NAIROBI, Kenya, June 16 – The positions of chairman and commissioners of the Ethics and Anti-Corruption Commission have been advertised.
An advertisement by the selection panel’s vice-chairperson Gladys Kianji indicates that those applying for the post of chairman need to have 15 years of experience in ethics and governance, law, audit, accounting, fraud investigation and leadership.
“For appointment as chairperson of the Ethics and Anti-Corruption Commission, a person should hold a degree from a university recognised in Kenya. They should also have met the requirements outlined in Chapter Six of the Constitution,” she stated.
She pointed out that those applying for the post of members of the EACC need to have at least 10 years of experience and should also have had a distinguished career in their respective fields.
“A person who is applying for this post needs to have at least 10 years of experience in social studies, religious studies and philosophy, public relations and media, economics, leadership, fraud investigation and accounting,” she indicated.
The positions fell vacant after Mumo Matemu and Irene Keino quit as chairman and vice-chairperson respectively following the setting up of a tribunal to investigate their conduct, weeks after the resignation of commissioner Jane Onsongo.
Kianji also stated that a person shall not qualify for appointment of chairman or member of the commission if he or she is a member of a governing body of a political party, has been declared bankrupt or convicted of a felony.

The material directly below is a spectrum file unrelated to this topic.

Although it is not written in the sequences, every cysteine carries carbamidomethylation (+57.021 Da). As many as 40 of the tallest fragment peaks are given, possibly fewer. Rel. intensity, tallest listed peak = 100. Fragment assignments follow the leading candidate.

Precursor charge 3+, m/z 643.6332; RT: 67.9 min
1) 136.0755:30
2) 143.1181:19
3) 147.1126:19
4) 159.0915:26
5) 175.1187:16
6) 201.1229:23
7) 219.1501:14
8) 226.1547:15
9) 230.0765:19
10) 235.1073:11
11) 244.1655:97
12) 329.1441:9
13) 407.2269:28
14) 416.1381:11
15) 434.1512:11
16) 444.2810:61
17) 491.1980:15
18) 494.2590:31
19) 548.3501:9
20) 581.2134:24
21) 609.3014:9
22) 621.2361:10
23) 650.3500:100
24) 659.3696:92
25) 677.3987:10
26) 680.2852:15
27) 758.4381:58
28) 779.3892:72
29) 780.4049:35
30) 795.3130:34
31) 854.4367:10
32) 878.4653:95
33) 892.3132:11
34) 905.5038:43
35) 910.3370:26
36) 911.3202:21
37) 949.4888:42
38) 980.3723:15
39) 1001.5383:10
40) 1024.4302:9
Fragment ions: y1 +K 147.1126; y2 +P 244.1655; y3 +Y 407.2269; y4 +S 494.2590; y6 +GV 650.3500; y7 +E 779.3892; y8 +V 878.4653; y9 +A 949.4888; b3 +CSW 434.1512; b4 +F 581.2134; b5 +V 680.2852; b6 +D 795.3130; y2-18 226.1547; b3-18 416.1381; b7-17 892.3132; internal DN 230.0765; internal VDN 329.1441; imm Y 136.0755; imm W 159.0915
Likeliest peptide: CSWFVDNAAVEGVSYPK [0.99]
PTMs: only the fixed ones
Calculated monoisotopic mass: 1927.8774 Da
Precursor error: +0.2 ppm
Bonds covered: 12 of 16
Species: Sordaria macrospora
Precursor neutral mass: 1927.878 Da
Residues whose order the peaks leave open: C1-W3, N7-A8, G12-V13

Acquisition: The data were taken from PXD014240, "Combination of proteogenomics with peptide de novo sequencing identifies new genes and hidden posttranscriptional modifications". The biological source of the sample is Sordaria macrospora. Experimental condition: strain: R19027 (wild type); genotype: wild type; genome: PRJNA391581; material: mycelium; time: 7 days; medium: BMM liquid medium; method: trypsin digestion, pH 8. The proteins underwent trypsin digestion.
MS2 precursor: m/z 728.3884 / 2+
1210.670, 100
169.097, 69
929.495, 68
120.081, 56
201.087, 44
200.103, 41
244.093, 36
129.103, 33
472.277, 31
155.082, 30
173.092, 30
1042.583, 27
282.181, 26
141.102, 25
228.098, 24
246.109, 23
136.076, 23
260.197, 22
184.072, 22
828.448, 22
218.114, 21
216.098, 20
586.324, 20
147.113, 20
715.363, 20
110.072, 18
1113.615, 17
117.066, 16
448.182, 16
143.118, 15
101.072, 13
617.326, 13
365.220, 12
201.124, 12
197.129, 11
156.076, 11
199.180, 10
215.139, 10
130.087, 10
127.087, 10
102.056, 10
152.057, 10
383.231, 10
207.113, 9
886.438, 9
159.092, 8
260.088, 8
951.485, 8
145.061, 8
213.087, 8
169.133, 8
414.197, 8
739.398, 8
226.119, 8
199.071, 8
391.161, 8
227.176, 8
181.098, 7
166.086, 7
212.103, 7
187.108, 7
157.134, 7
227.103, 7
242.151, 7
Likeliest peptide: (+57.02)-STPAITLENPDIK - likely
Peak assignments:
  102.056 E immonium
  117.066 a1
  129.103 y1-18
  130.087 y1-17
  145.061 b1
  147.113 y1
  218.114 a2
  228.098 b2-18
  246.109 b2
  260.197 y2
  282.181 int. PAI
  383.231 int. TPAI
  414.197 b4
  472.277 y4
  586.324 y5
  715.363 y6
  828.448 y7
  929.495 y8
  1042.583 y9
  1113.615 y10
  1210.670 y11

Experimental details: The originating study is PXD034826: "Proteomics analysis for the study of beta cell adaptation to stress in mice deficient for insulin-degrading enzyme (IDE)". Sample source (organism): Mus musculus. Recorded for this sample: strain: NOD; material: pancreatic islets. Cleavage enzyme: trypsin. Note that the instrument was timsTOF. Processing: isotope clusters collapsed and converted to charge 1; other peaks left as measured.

She said that anyone who has been removed from office for contravening the provisions of the Constitution or any other law will also not be considered.
She further encouraged persons with disability, the marginalized and the minority to apply for the posts.
Matemu was set to face a Commission of Inquiry investigating allegations of corruption and abuse of office against him and Keino after Parliament approved a petition that sought their removal from office.
In a letter to President Uhuru Kenyatta, he had said that he took the decision to resign solely for the purpose of subordinating his personal rights and interests to the greater public good in the fight against corruption.
Commissioner Onsongo had resigned earlier, even before the National Assembly had debated a motion on the commissioners’ suitability to serve.
Keino resigned hours after members of the tribunal set up to probe her were sworn-in to office.
Keino said she resigned to spare her family the anguish of a judicial process that would cause them “unimaginable pain”.